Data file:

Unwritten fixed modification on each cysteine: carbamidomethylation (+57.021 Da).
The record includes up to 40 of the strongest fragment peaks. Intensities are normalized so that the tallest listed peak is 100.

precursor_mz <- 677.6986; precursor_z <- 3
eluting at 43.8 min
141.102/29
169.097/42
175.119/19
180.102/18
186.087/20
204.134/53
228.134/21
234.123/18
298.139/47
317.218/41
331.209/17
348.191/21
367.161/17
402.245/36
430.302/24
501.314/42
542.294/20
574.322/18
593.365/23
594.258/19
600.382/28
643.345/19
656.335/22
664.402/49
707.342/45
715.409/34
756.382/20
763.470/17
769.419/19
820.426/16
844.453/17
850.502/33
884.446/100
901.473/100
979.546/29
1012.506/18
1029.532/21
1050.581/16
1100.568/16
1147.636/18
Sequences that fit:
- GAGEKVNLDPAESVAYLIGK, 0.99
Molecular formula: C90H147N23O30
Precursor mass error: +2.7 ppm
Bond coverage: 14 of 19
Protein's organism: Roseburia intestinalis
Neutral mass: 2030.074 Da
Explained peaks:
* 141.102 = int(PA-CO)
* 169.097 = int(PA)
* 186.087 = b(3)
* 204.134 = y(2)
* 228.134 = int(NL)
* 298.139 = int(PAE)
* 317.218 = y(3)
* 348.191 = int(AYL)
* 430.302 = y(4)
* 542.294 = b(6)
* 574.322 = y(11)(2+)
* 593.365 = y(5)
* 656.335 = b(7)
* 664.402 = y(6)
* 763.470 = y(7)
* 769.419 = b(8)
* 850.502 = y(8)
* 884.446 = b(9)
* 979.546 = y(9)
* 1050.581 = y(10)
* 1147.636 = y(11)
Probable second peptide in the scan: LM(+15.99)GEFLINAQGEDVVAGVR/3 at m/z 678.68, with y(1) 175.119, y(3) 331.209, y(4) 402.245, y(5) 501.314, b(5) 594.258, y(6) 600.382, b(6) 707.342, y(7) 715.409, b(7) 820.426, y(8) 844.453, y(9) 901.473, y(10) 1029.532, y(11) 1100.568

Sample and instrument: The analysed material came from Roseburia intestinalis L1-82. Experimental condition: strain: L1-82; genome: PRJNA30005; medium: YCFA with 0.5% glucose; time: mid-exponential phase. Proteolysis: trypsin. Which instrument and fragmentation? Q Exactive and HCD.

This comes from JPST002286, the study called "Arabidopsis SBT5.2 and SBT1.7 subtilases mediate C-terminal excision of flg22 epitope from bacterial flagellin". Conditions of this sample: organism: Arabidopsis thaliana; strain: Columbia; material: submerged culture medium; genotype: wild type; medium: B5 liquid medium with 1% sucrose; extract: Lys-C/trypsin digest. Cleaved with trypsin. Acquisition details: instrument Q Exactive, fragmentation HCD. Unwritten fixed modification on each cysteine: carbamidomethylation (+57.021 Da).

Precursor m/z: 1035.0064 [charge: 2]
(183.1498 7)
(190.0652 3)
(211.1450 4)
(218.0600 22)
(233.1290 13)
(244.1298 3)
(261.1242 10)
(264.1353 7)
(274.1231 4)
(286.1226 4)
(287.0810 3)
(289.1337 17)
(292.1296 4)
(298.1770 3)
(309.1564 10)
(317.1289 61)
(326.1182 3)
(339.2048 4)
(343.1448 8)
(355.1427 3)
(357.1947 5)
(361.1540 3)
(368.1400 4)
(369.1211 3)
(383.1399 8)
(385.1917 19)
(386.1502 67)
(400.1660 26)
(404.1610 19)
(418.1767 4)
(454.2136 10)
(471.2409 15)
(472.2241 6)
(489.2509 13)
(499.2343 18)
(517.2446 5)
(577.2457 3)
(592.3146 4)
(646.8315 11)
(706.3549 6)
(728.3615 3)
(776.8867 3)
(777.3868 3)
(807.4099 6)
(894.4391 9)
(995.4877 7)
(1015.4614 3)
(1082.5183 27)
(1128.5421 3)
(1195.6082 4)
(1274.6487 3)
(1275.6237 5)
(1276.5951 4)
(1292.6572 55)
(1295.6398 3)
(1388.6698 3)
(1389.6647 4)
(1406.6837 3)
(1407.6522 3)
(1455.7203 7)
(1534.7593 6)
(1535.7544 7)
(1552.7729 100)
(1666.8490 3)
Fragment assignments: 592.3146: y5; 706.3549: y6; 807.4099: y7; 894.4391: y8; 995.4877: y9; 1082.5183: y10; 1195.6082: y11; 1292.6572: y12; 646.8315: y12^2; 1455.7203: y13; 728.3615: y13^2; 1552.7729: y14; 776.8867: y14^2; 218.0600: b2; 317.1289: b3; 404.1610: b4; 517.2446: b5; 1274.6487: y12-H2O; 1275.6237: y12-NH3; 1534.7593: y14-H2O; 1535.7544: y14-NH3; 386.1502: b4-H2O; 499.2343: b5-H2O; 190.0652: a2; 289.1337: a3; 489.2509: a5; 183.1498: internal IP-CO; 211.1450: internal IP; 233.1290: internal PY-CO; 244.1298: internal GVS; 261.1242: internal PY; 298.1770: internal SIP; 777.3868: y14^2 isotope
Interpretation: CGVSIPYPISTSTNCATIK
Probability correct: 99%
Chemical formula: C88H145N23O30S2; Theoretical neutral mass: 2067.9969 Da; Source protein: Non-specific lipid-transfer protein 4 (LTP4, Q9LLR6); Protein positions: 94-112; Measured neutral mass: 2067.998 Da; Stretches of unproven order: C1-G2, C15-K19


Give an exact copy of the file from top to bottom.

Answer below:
Unwritten fixed modification on each cysteine: carbamidomethylation (+57.021 Da).
The record includes up to 40 of the strongest fragment peaks. Intensities are normalized so that the tallest listed peak is 100.

precursor_mz <- 677.6986; precursor_z <- 3
eluting at 43.8 min
141.102/29
169.097/42
175.119/19
180.102/18
186.087/20
204.134/53
228.134/21
234.123/18
298.139/47
317.218/41
331.209/17
348.191/21
367.161/17
402.245/36
430.302/24
501.314/42
542.294/20
574.322/18
593.365/23
594.258/19
600.382/28
643.345/19
656.335/22
664.402/49
707.342/45
715.409/34
756.382/20
763.470/17
769.419/19
820.426/16
844.453/17
850.502/33
884.446/100
901.473/100
979.546/29
1012.506/18
1029.532/21
1050.581/16
1100.568/16
1147.636/18
Sequences that fit:
- GAGEKVNLDPAESVAYLIGK, 0.99
Molecular formula: C90H147N23O30
Precursor mass error: +2.7 ppm
Bond coverage: 14 of 19
Protein's organism: Roseburia intestinalis
Neutral mass: 2030.074 Da
Explained peaks:
* 141.102 = int(PA-CO)
* 169.097 = int(PA)
* 186.087 = b(3)
* 204.134 = y(2)
* 228.134 = int(NL)
* 298.139 = int(PAE)
* 317.218 = y(3)
* 348.191 = int(AYL)
* 430.302 = y(4)
* 542.294 = b(6)
* 574.322 = y(11)(2+)
* 593.365 = y(5)
* 656.335 = b(7)
* 664.402 = y(6)
* 763.470 = y(7)
* 769.419 = b(8)
* 850.502 = y(8)
* 884.446 = b(9)
* 979.546 = y(9)
* 1050.581 = y(10)
* 1147.636 = y(11)
Probable second peptide in the scan: LM(+15.99)GEFLINAQGEDVVAGVR/3 at m/z 678.68, with y(1) 175.119, y(3) 331.209, y(4) 402.245, y(5) 501.314, b(5) 594.258, y(6) 600.382, b(6) 707.342, y(7) 715.409, b(7) 820.426, y(8) 844.453, y(9) 901.473, y(10) 1029.532, y(11) 1100.568

Sample and instrument: The analysed material came from Roseburia intestinalis L1-82. Experimental condition: strain: L1-82; genome: PRJNA30005; medium: YCFA with 0.5% glucose; time: mid-exponential phase. Proteolysis: trypsin. Which instrument and fragmentation? Q Exactive and HCD.

This comes from JPST002286, the study called "Arabidopsis SBT5.2 and SBT1.7 subtilases mediate C-terminal excision of flg22 epitope from bacterial flagellin". Conditions of this sample: organism: Arabidopsis thaliana; strain: Columbia; material: submerged culture medium; genotype: wild type; medium: B5 liquid medium with 1% sucrose; extract: Lys-C/trypsin digest. Cleaved with trypsin. Acquisition details: instrument Q Exactive, fragmentation HCD. Unwritten fixed modification on each cysteine: carbamidomethylation (+57.021 Da).

Precursor m/z: 1035.0064 [charge: 2]
(183.1498 7)
(190.0652 3)
(211.1450 4)
(218.0600 22)
(233.1290 13)
(244.1298 3)
(261.1242 10)
(264.1353 7)
(274.1231 4)
(286.1226 4)
(287.0810 3)
(289.1337 17)
(292.1296 4)
(298.1770 3)
(309.1564 10)
(317.1289 61)
(326.1182 3)
(339.2048 4)
(343.1448 8)
(355.1427 3)
(357.1947 5)
(361.1540 3)
(368.1400 4)
(369.1211 3)
(383.1399 8)
(385.1917 19)
(386.1502 67)
(400.1660 26)
(404.1610 19)
(418.1767 4)
(454.2136 10)
(471.2409 15)
(472.2241 6)
(489.2509 13)
(499.2343 18)
(517.2446 5)
(577.2457 3)
(592.3146 4)
(646.8315 11)
(706.3549 6)
(728.3615 3)
(776.8867 3)
(777.3868 3)
(807.4099 6)
(894.4391 9)
(995.4877 7)
(1015.4614 3)
(1082.5183 27)
(1128.5421 3)
(1195.6082 4)
(1274.6487 3)
(1275.6237 5)
(1276.5951 4)
(1292.6572 55)
(1295.6398 3)
(1388.6698 3)
(1389.6647 4)
(1406.6837 3)
(1407.6522 3)
(1455.7203 7)
(1534.7593 6)
(1535.7544 7)
(1552.7729 100)
(1666.8490 3)
Fragment assignments: 592.3146: y5; 706.3549: y6; 807.4099: y7; 894.4391: y8; 995.4877: y9; 1082.5183: y10; 1195.6082: y11; 1292.6572: y12; 646.8315: y12^2; 1455.7203: y13; 728.3615: y13^2; 1552.7729: y14; 776.8867: y14^2; 218.0600: b2; 317.1289: b3; 404.1610: b4; 517.2446: b5; 1274.6487: y12-H2O; 1275.6237: y12-NH3; 1534.7593: y14-H2O; 1535.7544: y14-NH3; 386.1502: b4-H2O; 499.2343: b5-H2O; 190.0652: a2; 289.1337: a3; 489.2509: a5; 183.1498: internal IP-CO; 211.1450: internal IP; 233.1290: internal PY-CO; 244.1298: internal GVS; 261.1242: internal PY; 298.1770: internal SIP; 777.3868: y14^2 isotope
Interpretation: CGVSIPYPISTSTNCATIK
Probability correct: 99%
Chemical formula: C88H145N23O30S2; Theoretical neutral mass: 2067.9969 Da; Source protein: Non-specific lipid-transfer protein 4 (LTP4, Q9LLR6); Protein positions: 94-112; Measured neutral mass: 2067.998 Da; Stretches of unproven order: C1-G2, C15-K19